This story comes from the memoir: Edges of Truth: The Mary Weaver Story by Deb Brammer. Due to God’s amazing work in her case, Mary has since been acquitted. Deb teamed up with Mary’s lawyer, Steve Brennecke, to write the book. Deb and her husband also wrote a companion Bible study book called I Survived! It uses examples from Edges of Truth to illustrate Biblical principles from the lives of 5 Biblical characters. For more information see: www.MaryWeaverStory.com
Deb Brammer has been writing for Christian publication since 1980. In addition to these books and many ministry resources, she has written six novels. Since 1980 she and her husband have served in Taiwan and New Zealand as church planting missionaries.
Purchase Edges of Truth: http://www.amazon.com/Edges-Truth-Mary-Weaver-Story/dp/1491070714
I confess I’ve had many conversations regarding Kathie Lee Gifford over the years. She would be listed on my Women’s Bible Devotional and yet when I watched her on Regis and Kathie Lee she was suggestive at best. It drove me crazy. I didn’t see Christ’s light and her approach was a turn off.
Fast forward and she returned to television with the fourth hour of The Today Show. Although I thought it was a step down for Hoda Kotb and her journalism skills, I thought it was a good fit for Kathie Lee. She seemed tamer, more relatable. Her walk seemed to match her talk.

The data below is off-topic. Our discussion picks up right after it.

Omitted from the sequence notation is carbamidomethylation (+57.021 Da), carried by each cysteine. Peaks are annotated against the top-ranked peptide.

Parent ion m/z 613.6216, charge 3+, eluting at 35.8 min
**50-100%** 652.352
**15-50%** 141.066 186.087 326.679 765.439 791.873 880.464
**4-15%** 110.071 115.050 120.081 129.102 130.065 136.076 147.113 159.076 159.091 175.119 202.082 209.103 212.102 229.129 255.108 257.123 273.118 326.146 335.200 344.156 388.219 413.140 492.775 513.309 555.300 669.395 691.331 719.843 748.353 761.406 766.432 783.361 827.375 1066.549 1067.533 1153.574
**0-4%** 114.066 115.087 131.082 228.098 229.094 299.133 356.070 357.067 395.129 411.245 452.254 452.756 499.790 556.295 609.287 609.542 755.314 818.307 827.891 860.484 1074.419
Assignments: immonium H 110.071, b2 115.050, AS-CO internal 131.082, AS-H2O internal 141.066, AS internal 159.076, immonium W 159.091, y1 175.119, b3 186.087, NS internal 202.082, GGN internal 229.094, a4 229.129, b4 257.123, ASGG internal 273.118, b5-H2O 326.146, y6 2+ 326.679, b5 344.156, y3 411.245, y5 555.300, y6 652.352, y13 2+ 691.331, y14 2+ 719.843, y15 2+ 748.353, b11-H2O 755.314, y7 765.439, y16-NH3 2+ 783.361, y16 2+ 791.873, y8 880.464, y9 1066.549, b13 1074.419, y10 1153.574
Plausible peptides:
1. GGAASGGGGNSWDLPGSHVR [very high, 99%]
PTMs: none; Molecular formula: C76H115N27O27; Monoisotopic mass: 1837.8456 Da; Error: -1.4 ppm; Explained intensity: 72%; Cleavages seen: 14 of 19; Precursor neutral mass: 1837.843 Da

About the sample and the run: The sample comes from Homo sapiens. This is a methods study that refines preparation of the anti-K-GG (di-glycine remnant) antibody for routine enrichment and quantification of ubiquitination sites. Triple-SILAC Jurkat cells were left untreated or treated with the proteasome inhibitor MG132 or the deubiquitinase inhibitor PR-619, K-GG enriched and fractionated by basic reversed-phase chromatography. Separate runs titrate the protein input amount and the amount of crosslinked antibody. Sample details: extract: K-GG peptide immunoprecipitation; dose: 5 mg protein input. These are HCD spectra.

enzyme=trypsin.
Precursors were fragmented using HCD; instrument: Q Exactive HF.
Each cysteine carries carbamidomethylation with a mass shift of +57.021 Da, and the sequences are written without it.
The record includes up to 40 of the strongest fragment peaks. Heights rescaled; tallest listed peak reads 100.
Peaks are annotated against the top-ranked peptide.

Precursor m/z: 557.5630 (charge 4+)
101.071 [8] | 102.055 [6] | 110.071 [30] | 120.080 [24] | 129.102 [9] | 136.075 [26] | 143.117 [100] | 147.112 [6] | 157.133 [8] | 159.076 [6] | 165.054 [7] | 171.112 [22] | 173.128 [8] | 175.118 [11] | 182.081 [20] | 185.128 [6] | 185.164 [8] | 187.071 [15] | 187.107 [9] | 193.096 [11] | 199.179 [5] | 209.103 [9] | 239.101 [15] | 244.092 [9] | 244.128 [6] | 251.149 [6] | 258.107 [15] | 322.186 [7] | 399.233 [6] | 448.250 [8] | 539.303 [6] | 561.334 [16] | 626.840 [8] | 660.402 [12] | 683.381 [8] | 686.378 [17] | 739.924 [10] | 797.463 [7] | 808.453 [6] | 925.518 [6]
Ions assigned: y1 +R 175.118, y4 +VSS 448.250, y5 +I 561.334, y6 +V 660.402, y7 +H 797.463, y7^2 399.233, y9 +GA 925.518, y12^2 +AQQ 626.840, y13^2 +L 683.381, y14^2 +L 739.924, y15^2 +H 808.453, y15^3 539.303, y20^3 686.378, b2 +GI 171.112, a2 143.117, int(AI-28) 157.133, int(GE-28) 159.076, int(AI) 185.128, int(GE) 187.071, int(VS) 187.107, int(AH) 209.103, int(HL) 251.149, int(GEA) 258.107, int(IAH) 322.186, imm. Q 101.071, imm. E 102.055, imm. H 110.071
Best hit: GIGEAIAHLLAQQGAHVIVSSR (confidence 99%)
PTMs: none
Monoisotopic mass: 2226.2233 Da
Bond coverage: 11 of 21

When I heard about Frank Gifford’s death, it really shook me. I think part of it was we have a ten year gap in our marriage and it was a topic we took seriously before we got engaged. We talked about leaving the other behind. I couldn’t imagine the grief Kathie Lee and her children had to be feeling.
Yet I saw her post on Twitter and I heard Hoda share how strong Kathie Lee was.
And then I saw this.
Honestly, it’s one of the best moments of live television I’ve ever seen.
Kathie Lee on her first day back to work after losing her husband shared his last moments. His faith. Her faith. Their faith.
And her challenge about the stone.
I challenge YOU to watch. It’s about 8 minutes and they go fast.
It’s inspiring and emotional.
May God bless her and her children.
Most everyone knows I’m from Upstate NY. Although my hometown is Corning, I received my BA from the State University of New York at Geneseo. It was 1990-92 when I was there.
The school for the most part was divided into two categories: Upstate NY and NYC/Long Island. Now remember the time frame. Come Superbowl time, it was the Buffalo Bills and NY Giants. Talk about a battle. No, not the football teams. My friends.
When it came down to that one kick that unfortunately didn’t give the Bills a win, my dorm shook. No lie. The uproar between upstate and downstate probably scored on the Reichter scale.
Those were the Jim Kelly years and Geneseo was close enough to Buffalo somehow as an Upstate-er I felt a connection. There were times we heard the players used our track or were on their way to party at the exact places we were at. We had friends of friends of friends who had been to parties. He was part of my college scene by association and again, with that Superbowl moment, embedded into my college memories for life.